Wednesday, October 6, 2010

Somewhere there is a boy named Wincent


One word to describe 25 students.


One word to describe the missionary woman who had come to chat with them in English.

I sat down at a desk and found the air supply drop drastically. I barely had room to turn my head. They were everywhere, all of them, asking question after question, in rapid-fire Spanish.

One girl in particular, was like glue. She was twelve-ish, and the only thing I could understand was that she had tried to talk to some gringos on the street who were wearing backpacks. She was very persistent about this, but I wasn't very sure how to respond.

Eventually, the students were made to sit down, and I was called to the front.

"Listen to this woman. She speaks English." the teacher said.

And I did as instructed and said the alphabet.

Then I listened as they learned how to ask me my name, and where I was from.

"Please describe the United States" the teacher asked me.

So, I said it was big. It was diverse. It had a lot of people. That my state had no mountains and that it had a lot of corn.

Describing the US was a very big task for me when the kids had such small vocabularies.
When I said the word Chicago, they nearly flew out of their seats. Chicago! They recognized that! President Obama received the same results. So did Disneyland and Hollywood. I had fun trying to think of words they would recognize. Words that would light up their eyes and make them rush forward to ask more questions.

Because eagerness is beautiful. And contagious.

The same girl who had tried to tell me about her conversations with gringos was especially interested in my descriptions of the US. She didn't much care about the president, Chicago, or Mickey Mouse. She was searching for something particular. I just couldn't figure out what it was.

"What is my name in English? What is my name in English?" The children wanted to know.
"Hush up" the girl commanded. (in Spanish) "I want to know what the buildings are like."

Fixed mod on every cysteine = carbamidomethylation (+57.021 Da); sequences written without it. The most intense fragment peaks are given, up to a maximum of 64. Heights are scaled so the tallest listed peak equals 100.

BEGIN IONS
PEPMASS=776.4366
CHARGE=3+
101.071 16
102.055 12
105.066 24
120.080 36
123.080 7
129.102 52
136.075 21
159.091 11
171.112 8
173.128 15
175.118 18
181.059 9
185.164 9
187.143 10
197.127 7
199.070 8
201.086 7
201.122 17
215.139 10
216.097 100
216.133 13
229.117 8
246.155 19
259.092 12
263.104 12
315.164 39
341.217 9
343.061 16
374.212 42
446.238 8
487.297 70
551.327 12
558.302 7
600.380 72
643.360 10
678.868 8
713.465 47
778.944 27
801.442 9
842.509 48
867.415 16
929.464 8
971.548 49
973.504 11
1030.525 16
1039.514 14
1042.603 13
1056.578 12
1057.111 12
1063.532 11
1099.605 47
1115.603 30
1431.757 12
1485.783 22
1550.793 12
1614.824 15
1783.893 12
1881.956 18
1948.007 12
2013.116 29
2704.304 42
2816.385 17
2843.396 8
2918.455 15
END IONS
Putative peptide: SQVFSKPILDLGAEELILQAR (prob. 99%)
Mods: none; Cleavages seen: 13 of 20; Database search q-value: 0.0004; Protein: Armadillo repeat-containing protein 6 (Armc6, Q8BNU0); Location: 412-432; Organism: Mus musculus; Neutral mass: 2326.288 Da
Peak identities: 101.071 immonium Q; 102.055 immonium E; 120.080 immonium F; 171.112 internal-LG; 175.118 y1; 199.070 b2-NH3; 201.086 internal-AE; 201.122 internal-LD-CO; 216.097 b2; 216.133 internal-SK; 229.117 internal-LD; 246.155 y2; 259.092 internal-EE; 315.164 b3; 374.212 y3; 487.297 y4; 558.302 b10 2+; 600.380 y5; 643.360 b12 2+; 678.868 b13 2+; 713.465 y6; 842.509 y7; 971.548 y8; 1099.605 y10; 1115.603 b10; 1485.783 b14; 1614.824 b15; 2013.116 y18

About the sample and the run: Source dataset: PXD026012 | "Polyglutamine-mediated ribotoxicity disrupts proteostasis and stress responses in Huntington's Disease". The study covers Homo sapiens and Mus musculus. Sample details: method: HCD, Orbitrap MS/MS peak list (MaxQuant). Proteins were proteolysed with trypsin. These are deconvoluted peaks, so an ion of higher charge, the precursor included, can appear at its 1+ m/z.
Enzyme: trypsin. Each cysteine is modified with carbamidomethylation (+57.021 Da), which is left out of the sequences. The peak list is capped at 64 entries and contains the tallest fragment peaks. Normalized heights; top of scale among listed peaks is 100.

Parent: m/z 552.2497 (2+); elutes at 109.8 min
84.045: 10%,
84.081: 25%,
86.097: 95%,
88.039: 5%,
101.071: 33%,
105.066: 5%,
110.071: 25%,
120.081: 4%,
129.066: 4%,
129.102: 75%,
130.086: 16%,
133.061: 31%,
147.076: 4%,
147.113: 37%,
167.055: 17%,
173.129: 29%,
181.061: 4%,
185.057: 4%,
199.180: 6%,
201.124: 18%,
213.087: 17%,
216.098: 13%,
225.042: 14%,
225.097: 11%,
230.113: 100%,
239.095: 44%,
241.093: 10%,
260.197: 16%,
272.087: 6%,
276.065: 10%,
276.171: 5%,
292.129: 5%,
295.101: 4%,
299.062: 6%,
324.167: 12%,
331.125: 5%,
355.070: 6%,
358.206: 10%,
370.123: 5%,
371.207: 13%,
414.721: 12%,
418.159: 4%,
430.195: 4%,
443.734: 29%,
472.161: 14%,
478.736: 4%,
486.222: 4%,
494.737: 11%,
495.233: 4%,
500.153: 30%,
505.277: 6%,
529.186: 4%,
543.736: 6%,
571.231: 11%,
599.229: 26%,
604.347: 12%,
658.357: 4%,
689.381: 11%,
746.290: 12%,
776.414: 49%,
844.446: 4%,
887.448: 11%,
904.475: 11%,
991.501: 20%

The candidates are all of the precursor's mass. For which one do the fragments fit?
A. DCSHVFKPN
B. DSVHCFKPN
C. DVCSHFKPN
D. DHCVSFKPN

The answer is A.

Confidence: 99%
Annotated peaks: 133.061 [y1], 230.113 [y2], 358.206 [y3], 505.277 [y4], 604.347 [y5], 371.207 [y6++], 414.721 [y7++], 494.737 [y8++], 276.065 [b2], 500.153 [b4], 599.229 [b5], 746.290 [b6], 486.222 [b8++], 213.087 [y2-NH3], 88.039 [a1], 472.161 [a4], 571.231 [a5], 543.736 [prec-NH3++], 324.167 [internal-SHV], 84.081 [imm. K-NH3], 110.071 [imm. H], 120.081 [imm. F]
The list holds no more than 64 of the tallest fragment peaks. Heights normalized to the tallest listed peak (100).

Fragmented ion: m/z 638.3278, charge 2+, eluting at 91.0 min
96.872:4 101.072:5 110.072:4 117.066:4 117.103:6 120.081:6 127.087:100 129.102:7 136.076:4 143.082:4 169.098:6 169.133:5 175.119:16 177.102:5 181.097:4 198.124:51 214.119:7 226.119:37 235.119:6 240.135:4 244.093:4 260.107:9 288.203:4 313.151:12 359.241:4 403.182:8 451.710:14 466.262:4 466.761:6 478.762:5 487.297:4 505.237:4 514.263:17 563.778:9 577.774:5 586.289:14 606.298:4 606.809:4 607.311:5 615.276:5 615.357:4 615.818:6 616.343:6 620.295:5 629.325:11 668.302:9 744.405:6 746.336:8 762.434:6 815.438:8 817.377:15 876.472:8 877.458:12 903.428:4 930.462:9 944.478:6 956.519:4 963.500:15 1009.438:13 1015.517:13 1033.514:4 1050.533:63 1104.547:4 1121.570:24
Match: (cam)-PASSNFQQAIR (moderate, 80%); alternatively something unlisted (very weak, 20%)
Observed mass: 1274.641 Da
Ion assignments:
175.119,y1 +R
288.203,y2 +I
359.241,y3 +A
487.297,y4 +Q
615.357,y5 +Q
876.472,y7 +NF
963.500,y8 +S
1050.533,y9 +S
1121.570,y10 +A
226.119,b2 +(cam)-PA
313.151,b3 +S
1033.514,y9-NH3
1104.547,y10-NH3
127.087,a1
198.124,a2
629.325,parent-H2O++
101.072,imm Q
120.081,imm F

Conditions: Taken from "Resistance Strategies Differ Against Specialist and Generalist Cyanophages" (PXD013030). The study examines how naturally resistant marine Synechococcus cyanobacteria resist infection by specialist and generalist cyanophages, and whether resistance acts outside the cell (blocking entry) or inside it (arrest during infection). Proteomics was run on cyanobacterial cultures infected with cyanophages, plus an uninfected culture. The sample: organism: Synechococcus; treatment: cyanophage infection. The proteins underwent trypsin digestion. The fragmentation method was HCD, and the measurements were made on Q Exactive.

I tried to tell her that the buildings were different in different places.

"But are they noisy?" "Are they big?" "Are they right next to each other."

I answered to the best of my ability

"I tried to talk to two gringos who had backpacks." She said again.

I responded, "Why did you want to talk to the gringos?"

"I want to know if they know my brother. He lives in the U.S. I want to know what it is like where he lives."

Nothing else I did today was as important as those next ten minutes that I gave comfort to a young girl who persistently sought it.

She was eager for a connection. I was eager to be that connection.

So. Somewhere in the USA is a young man named Wincent. I don't know where he is, but if you meet him, will you tell him his sister in Loja loves him so very much and that she misses him and wants him to be safe and comfortable?

Will you be kind to him? Invite him into your home? Be to him the family he had to leave behind?

Will you remember the next time you see a stranger in your land that he or she has a family: children, sister, brothers, mothers, fathers, that are missing them and seeking the comfort of knowing that they are in a good place?

Because Wincent's sister will seek out any white face on the street of her city, just in hopes of making a connection.

I will be the connection on this end. Will you be the one on yours?

Deuteronomy 24:17-22 (Holman Christian Standard Bible)

17 Do not deny justice to a foreign resident [or] fatherless child, and do not take a widow's garment as security.

18 Remember that you were a slave in Egypt, and the LORD your God redeemed you from there. Therefore I am commanding you to do this.

19 "When you reap the harvest in your field, and you forget a sheaf in the field, do not go back to get it. It is to be left for the foreign resident, the fatherless, and the widow, so that the LORD your God may bless you in all the work of your hands.

20 When you knock down the fruit from your olive tree, you must not go over the branches again. What remains will be for the foreign resident, the fatherless, and the widow.

21 When you gather the grapes of your vineyard, you must not glean what is left. What remains will be for the foreign resident, the fatherless, and the widow.

22 Remember that you were a slave in the land of Egypt. Therefore I am commanding you to do this.

1 comment:

Marta Vinson said...

This was beautiful. Thank you for writing.